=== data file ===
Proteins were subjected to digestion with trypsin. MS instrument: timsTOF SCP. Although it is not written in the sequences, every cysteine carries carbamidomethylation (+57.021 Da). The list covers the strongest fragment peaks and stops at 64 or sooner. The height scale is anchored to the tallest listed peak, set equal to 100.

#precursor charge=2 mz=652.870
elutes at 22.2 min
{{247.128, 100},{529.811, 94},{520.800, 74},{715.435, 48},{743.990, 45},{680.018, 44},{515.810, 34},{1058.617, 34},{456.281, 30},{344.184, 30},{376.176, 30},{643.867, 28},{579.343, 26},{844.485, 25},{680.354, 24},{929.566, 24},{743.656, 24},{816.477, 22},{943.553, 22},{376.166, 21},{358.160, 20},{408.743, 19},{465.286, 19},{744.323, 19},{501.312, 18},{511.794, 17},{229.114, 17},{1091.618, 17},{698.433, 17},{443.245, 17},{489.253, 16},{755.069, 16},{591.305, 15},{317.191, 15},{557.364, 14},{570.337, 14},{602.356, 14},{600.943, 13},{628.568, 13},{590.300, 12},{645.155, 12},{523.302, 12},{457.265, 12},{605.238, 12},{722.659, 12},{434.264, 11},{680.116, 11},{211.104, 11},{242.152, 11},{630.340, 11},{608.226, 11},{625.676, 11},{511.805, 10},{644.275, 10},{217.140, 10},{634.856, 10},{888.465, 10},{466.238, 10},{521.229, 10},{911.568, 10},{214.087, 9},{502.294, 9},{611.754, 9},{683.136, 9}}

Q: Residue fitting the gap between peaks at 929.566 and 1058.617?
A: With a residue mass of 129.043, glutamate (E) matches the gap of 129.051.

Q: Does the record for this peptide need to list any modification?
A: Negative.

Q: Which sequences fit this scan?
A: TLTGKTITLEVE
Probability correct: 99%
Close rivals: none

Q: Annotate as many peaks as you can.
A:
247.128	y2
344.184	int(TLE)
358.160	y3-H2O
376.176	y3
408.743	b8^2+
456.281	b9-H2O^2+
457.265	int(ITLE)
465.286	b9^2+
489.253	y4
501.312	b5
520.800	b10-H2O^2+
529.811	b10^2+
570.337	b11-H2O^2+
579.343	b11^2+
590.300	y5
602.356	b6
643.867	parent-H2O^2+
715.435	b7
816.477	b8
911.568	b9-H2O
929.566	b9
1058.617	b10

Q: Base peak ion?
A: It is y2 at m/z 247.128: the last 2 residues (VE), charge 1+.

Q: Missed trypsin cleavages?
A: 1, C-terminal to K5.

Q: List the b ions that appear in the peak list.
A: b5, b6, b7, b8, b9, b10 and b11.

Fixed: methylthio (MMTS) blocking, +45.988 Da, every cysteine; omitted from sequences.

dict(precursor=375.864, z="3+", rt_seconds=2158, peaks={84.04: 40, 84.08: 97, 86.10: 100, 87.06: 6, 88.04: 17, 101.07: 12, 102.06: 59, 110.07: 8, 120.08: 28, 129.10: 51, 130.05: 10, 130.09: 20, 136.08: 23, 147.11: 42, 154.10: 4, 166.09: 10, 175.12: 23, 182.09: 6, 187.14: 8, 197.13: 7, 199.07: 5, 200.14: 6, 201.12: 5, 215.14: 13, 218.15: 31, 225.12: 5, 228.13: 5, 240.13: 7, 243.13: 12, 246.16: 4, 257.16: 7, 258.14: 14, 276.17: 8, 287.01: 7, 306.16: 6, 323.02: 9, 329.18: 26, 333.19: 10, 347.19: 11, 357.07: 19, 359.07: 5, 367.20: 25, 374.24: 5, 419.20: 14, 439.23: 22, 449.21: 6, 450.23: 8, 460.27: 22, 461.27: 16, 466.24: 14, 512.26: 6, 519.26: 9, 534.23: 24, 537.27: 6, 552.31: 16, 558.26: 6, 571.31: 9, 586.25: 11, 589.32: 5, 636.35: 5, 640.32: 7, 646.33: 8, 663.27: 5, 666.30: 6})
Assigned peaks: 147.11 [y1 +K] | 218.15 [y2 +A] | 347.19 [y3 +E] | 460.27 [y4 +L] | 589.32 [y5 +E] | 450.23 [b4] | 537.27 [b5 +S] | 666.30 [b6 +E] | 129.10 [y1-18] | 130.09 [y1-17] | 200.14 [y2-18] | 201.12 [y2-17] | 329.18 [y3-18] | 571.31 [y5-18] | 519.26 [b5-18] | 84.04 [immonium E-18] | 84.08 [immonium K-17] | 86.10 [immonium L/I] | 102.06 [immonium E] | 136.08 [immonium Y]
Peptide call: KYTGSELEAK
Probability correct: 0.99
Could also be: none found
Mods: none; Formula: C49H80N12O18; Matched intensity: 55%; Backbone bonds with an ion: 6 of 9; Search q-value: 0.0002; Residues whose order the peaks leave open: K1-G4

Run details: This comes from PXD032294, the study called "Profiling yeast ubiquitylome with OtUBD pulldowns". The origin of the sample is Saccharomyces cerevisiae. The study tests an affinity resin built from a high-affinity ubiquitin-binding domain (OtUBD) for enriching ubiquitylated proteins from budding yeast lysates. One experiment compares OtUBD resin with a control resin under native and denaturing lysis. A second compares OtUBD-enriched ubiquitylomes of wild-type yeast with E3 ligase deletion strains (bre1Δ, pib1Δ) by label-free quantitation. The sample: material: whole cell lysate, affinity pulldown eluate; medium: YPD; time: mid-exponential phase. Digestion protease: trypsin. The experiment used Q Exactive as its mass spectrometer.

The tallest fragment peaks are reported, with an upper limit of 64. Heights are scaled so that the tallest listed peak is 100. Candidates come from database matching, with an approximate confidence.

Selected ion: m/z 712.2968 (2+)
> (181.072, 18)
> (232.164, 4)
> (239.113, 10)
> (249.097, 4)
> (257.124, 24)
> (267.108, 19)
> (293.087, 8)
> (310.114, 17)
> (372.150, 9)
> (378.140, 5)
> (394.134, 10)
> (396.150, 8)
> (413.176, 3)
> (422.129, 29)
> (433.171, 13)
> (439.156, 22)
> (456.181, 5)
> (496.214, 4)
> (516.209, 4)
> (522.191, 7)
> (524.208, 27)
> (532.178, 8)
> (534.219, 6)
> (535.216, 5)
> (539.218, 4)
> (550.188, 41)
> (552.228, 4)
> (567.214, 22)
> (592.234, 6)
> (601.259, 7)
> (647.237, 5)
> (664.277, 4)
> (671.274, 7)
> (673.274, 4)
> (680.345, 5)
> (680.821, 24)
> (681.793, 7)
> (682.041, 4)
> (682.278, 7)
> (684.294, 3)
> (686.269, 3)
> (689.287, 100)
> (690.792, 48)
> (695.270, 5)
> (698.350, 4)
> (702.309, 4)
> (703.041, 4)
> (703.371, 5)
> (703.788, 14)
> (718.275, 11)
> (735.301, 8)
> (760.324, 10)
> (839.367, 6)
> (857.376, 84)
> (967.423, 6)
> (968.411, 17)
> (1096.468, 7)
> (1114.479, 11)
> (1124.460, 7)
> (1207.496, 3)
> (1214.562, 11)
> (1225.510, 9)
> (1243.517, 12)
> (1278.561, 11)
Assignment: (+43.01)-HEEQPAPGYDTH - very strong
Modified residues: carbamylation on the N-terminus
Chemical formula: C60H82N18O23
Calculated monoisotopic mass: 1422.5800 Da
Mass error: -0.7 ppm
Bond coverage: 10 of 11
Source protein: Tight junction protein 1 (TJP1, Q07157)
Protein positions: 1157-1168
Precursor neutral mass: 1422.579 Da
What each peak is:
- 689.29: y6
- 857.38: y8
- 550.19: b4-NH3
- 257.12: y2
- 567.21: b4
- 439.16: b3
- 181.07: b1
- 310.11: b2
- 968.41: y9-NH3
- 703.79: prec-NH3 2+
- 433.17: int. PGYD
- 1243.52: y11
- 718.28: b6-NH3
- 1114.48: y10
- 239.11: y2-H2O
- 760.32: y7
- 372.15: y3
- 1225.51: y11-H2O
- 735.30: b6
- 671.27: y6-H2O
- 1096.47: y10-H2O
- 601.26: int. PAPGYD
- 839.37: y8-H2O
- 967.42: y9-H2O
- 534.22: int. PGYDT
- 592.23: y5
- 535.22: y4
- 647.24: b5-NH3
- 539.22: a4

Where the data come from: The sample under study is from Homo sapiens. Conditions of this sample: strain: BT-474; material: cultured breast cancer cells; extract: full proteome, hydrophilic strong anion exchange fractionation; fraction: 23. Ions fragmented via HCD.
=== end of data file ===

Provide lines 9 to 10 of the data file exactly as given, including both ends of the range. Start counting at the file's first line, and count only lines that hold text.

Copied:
Q: Which sequences fit this scan?
A: TLTGKTITLEVE